RIP Amy Winehouse, 10 years on – why the little Jewish girl from London still matters.
today at 9:28 am
Legendary British singer Amy Winehouse died ten years ago this Friday, July 23rd, a member of that damnable “27 Club” that took so many artists before her – Hendrix, Janis Joplin, Jim Morrison, Brian Jones, Kurt Cobain – at age 27.
Afflicted by acute alcohol addiction and the effects of years of bulimia (she had quit dope several years’ prior), Amy’s heart simply stopped, and she died alone on her bed, laptop by her side, one of its last items viewed a video of her singing on YouTube.
Winehouse’s death ended a sad, complex and cautionary tale of great talent, self-doubt, the terrible price of fame and the vicious nature of addiction when it’s not systematically treated. Even when it is, some don’t make it. They one day just run out of road.
Unforunately, Amy Winehouse’s saga took place in full view of a certain cruel public sector, as the Internet was ramping up content to satisfy the 24/7 voracious appetites of its voyeuristic hordes. As her personal issues (the addictions, a headline-grabbing violent marriage) began to overshadow her talent, the press went rabid. Often called a “train wreck,” with many performances labeled “shambolic,” Amy seemed the ‘Net’s perfect It Girl, if “It” meant someone destined to hit a wall at 80 mph. London’s notorious Fleet Street paps were especially merciless in pursuit and taunting of her, gleeful to catch her loaded or emotionally distraught. Much online content attests to this. It’s horrible to witness.
And how she hated it! Yet the press continued to the end to hunt, devour and spit her out, and she was powerless to stop them.
Amy Winehouse’s biggest hit was a song called Rehab, the infamous gist of which is that friends tried to make her go to rehab but she said No, No, No. Bitter irony, of course, in that rehab was exactly what she needed. She did end up there several times, never fully committing until the very end, but by then it was too late. Her health and voice were shot, her fragile emotions shredded.
By now you may be asking, so why did Amy Winehouse – a small, Jewish girl from North London, a hard-core addict – matter?
She mattered for the same reason that Billie Holliday, Judy Garland and Janis Joplin did before her. Addicts all, yes, but also once-in-a-generation talents of blinding brilliance. Amy truly was every bit the equal of those greats and others artists whom she worshipped, like Sarah Vaughan, Tony Bennett, Sinatra and Dinah Washington.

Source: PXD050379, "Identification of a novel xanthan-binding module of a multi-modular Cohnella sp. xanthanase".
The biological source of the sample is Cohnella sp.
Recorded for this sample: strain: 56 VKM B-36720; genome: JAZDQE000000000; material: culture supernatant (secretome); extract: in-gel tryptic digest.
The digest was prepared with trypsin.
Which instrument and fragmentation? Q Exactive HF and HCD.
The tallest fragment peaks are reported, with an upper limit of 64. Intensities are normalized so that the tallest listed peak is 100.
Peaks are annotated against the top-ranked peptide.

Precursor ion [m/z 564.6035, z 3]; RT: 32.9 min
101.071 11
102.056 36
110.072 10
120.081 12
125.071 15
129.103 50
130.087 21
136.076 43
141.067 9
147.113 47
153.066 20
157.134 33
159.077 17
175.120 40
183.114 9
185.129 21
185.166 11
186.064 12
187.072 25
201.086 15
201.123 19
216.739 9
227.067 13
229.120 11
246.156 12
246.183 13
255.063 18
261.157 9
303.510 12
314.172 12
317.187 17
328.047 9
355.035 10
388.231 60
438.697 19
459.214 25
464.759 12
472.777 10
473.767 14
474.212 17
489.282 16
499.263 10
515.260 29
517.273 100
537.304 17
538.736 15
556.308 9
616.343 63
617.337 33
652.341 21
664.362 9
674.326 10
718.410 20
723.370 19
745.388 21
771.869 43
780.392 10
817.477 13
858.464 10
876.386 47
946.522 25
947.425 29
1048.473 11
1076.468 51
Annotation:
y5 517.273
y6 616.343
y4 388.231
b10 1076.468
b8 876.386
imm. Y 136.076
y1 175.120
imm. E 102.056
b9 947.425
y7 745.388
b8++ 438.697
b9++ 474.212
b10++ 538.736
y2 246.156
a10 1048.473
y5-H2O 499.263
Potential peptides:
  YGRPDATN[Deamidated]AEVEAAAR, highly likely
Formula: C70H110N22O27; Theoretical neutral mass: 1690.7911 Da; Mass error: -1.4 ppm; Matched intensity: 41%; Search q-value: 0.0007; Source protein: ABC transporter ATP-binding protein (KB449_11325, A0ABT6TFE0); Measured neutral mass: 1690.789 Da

Hyperbole? It’s not. She wrote her own music and performed it indelibly with incredible sidemen. Her look morphed into pure 60s girl-group – skinny, giant black beehive and swoopey black eyeliner, a la Ronnie Spector – but her lyrics and sensibilities were solid London Chick of the new Millennium. She wrote amazing lyrics of modern heartache and romantic ennui better than anyone, in a soul/R&B/jazz mode that respected the past yet was utterly fresh. Amy Winehouse connected in a way that few had before her or since. She was adored by fans from the jump.
She wrote, always, with depth and humour. Her clever, sometimes bawdy lyrics could make you laugh one minute and gut you the next.
And her voice – that voice! One of the most unique ever, a throaty contralto with the depth and seasoning of the very best jazz singers. It was often said that Amy was an old soul in a young body – emphasis on soul.
Sadly, her recorded output while alive was only two albums – 2003’s Frank, and the legendary Back to Black from 2006, which was the all-time best selling album in the U.K. for years. (A posthumous album, Lioness, came out in late 2011.) Thankfully, there is a ton of concert footage online, mainly on YouTube, with many of her concerts also available on DVD.
A fine, if controversial documentary entitled Amy, by noted director Asif Kapadia, came out in 2015, not sanctioned by her family. A new BBC documentary is to air this week to commemorate the tenth anniversary of her death, and a big-screen biopic is said to be in the works, both with the family’s blessing.
As a huge Winehouse fan, I’ve heard and seen probably 99% of her available music, and read every book on her I could find. A great one came out just last month called My Amy, by her lifelong friend, Brit soul singer Tyler James. Brutally honest, he pulls no punches, yet his love for her shines. It’s my favorite of the many books on Amy. (Also very good and very honest are the two separate books written by her mother and father, both seriously misunderstood people.)
So give the girl a listen, for the first time if you don’t know her or the 50th time if you do. Delve into her fascinating life. Watch her many concerts and videos on YouTube. She’ll get in deep. You will never forget her.
RIP, Amy. May you now have the peace that so eluded you when you were here, treading your “troubled track.”
If only you truly could have believed how talented you were, how beautiful – and how loved.[embedded content] [embedded content]